For a brief moment, it was easy to forget we were in Northern California. It was cold and foggy when we got on our first train in the city, but by the time we arrived in Fairfield it was sunny and about twenty degrees warmer. The longest part of our journey was the first: an eight mile ride to Wooden Valley Winery.
Wooden Valley is a great place to start your journey. Their wines weren't my favorite (though quite enjoyable), and the experience was much less personal than some of the others we would enjoy that day, but their tasting room and visitor's center is huge. The walls list the story of the Suisun Valley: the brothers that founded the first winery post-prohibition, the families that moved in and made it what it is today. We were invited to taste five of their wines for free – something you'll be much harder pressed to find in the more well-known wine regions of Northern California. I had a full bag on my shoulders and no ability to carry more, so I wasn't able to walk away with any bottles to take home. Lucky for me, it turns out you can order direct from their website, and at a price point of $10-16, they make great value wines. I particularly enjoyed the 2006 Cabernet and their 2007 Riesling.
In a sharp contrast to the large visitor's center at Wooden Valley, Blue Victorian is a tiny… well… blue victorian. Their winemaking facility is located behind the house, and their vineyard surrounds the property. We were the only ones there, so we had an opportunity to sit and enjoy some fabulous wine with the gentleman that made it. Blue Victorian is one of the newest in the region, and is owned by Vezer Family Vineyards, which would be our next stop.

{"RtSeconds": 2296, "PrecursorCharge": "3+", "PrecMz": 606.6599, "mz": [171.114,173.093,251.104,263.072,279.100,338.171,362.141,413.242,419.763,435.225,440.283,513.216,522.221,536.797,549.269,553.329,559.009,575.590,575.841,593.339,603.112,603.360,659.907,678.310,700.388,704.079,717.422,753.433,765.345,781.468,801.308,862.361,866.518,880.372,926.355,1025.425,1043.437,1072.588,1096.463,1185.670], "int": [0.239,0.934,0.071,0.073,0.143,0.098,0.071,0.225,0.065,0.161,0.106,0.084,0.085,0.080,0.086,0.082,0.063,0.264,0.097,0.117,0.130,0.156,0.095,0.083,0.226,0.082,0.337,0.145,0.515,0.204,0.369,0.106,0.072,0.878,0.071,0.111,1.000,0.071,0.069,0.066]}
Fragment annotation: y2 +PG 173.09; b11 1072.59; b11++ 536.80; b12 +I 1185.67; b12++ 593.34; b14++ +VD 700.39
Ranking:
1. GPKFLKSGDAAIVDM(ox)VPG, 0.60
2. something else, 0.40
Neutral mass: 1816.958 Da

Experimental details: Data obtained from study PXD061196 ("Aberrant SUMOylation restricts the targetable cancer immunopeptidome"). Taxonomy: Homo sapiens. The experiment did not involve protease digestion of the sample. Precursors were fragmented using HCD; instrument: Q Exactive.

When we walked up, we met the winery cat, Simon, who is quite possibly the sweetest animal that has ever existed. (A condition of this guest post was that I would get to feature Simon. It wasn't too hard to sell Michelle on the idea.)
Simon, the winery cat, came with the house. They simply couldn't bear to move him.
So, accompanied by Simon, we sat at their bar and split a tasting
($10), which was quite enough for the two of us with their generous
pours. They gave us a map of the region and invited us to walk around
and tour at our leisure. They have a bocce court on the side of the
house, and I've heard during the more popular times of day, the owner
occasionally gives bocce lessons! We also took a peek in at their
After a few more scratches on Simon's head, we rode over to Vezer Family Vineyard. Vezer was much more crowded than the other two we had visited, but they also have a cafe on site. We were very quickly acknowledged and invited to grab a couple of stools at the end of the bar, where we sat for at least 45 minutes just chatting with the employees and enjoying taste after taste of delicious wine.